Regular readers are probably used to my light hearted approach to recent health issues but that doesn’t mean to say I don’t take them seriously.
There is growing concern regarding coronavirus aka Covid-19 and the UK Chief Medical Officer has raised the status from Low to Moderate after twelve more people have tested positive, bringing the total number of cases in the UK to 35 (01-03-2020).
I know a lot of people will be thinking ‘It couldn’t happen to me’.
Well, ‘it’ has to happen to someone, and that might well be you (or me).
So, I am taking this very seriously.
The WHO advises us of precautions we can take like
1. Washing our hands regularly with soap and water or an alcoholic handwash:
2. Disinfecting working surfaces like kitchen counters or work stations:
3. Educate yourself about COVID-19, making sure your information comes from reliable sources (local or national public health agency, the WHO website, or your local health professional). Everyone should know the symptoms – for most, it starts with a fever and dry cough, not a runny nose.
4. Don’t travel if you have a cough or fever. If you become unwell on a flight, tell a member of the crew immediately. Once home, contact your health professional and tell them where you’ve been.
5. Cough or sneeze into a tissue or sleeve if you don’t have one. Dispose of the tissue immediately in a covered bin, and clean your hands (see 1)
6. Over 60 or have an underlying condition like cardiovascular disease, a respiratory condition or diabetes? Your risk could be higher and you may wish to avoid crowds or places where you come in contact with a lot of people.
7. If you feel unwell, stay at home and call your doctor or local health professional. They will ask questions about your symptoms, where you’ve been and who you’ve had contact with.
8. If you are sick, stay at home, and eat and sleep separately from your family, do not share flannels or towels, and use different utensils and cutlery to eat.
9. If you develop shortness of breath, call your doctor and seek care immediately.
10. It’s normal and understandable to feel anxious, especially if you live in a country or community that has been affected. Find out what you can do and discuss how to stay safe within your community, workplace, school or place of worship.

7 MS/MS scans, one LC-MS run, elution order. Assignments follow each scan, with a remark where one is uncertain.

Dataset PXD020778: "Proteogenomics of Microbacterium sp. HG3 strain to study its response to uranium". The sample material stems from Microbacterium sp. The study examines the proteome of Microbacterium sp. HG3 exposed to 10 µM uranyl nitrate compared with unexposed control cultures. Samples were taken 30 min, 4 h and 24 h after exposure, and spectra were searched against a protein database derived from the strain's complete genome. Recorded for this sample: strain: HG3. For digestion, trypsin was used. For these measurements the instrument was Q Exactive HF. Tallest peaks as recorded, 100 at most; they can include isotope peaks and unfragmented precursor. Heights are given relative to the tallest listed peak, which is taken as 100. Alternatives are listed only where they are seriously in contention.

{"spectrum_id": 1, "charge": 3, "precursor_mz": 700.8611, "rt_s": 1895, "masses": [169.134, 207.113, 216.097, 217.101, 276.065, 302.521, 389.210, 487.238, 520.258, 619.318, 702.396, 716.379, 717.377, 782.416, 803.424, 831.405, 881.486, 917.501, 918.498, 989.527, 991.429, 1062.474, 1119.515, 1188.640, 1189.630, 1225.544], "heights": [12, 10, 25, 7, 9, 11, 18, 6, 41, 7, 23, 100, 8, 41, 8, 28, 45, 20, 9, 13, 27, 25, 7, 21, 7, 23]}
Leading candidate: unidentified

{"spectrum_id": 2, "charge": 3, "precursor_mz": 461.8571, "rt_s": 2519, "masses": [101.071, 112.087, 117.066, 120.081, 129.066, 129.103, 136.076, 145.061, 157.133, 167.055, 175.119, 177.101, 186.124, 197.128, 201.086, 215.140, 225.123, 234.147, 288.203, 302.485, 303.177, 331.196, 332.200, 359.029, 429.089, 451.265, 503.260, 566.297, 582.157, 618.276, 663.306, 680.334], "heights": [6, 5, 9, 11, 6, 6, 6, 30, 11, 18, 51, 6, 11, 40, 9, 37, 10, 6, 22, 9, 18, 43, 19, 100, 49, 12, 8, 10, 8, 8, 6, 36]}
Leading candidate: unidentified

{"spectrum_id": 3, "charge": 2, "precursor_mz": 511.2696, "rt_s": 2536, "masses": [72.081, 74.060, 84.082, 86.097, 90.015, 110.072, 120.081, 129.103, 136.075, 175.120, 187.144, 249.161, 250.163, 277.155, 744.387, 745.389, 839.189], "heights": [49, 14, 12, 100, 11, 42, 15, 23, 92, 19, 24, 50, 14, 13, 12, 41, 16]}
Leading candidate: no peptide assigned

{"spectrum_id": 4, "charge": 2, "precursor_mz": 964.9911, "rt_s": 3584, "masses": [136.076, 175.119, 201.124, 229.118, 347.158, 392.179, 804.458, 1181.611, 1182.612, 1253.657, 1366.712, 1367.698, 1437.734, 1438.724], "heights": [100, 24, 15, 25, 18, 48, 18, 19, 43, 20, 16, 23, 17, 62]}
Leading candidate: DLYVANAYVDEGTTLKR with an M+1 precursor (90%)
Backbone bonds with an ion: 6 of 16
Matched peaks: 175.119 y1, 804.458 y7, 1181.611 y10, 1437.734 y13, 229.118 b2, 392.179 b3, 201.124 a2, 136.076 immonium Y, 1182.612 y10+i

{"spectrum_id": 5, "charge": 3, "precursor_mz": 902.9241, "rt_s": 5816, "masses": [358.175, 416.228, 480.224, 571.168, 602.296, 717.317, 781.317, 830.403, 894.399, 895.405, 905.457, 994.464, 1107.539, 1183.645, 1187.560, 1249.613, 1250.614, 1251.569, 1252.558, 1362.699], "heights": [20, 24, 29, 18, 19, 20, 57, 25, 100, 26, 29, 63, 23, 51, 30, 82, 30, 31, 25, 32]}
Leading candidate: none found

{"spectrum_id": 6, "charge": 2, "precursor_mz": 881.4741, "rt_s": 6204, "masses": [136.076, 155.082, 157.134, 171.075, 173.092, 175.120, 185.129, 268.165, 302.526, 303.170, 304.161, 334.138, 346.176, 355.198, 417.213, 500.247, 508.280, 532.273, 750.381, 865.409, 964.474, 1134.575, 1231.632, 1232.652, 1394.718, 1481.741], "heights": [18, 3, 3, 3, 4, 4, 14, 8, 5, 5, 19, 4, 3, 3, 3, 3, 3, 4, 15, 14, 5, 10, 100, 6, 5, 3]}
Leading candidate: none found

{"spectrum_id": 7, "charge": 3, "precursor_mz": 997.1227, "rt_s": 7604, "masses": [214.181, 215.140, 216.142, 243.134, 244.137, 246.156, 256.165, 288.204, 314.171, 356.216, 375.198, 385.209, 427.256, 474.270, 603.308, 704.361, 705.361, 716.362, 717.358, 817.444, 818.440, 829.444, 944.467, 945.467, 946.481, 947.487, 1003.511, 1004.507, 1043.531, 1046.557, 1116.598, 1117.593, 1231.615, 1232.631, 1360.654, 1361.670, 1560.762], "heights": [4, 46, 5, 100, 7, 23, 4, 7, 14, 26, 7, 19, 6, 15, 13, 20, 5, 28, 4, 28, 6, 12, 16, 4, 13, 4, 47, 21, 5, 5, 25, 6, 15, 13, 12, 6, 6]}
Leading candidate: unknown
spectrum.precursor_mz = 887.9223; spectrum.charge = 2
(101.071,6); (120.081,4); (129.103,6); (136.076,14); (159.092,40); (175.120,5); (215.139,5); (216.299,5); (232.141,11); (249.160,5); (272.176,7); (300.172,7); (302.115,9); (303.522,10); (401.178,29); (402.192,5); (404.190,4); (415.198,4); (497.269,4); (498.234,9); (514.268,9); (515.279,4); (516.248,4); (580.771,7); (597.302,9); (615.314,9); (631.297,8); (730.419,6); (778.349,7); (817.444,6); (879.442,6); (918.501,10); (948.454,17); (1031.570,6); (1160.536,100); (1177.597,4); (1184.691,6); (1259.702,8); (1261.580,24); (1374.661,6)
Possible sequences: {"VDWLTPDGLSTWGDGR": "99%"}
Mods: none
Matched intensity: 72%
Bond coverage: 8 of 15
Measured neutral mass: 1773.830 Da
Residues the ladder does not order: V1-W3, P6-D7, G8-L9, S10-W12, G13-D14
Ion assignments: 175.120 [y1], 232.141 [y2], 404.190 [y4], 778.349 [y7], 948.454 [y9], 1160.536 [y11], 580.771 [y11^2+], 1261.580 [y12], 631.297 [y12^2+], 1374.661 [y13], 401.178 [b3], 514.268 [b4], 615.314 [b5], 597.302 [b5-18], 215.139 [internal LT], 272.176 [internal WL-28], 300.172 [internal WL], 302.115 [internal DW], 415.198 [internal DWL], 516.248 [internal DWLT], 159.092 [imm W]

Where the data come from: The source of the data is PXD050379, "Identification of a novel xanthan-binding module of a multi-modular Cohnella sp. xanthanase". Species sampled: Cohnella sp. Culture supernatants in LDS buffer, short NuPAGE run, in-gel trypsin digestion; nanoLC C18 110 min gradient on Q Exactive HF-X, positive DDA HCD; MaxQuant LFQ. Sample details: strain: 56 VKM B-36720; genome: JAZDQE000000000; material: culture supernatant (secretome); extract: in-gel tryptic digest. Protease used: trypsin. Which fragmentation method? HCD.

Hubby and I are anxious.
Nothing has been declared in our area, though there was an instance some 20 miles away which didn’t come to anything.
However, we live in a holiday resort. We are surrounded by holiday parks and other resorts plus there are places of historical interest within a radius of 40 miles.
A lot of people visit throughout the year, staying in holiday lets, touring caravans/campers, or local B&B hotels. Some also come here on a coach trip for the day.
I know of several residents who have had holidays abroad recently, some in countries that have had confirmed cases of this disease. They have been in airports, on flights, public transport and therefore exposed to the unknown.
Hubby and I are both over 60 and our health is crappy. I’m diabetic and on post cancer meds, whereas he is on a cocktail of medication for various ailments, so our immune system is weakened.
In the supermarkets, shops and pubs people are openly coughing and sneezing as there is a flu type bug going round (I had it a little while go and it knocked me for 6 so I kept away from everyone) with no thought to reducing the spread of germs.
We come in contact with a lot of people, either shopping locally or in bigger towns, socialising or more recently, the vet!
We are trying to be sensible but three films stick in my mind:
Right at your Door (2006)
The numbers are frightening.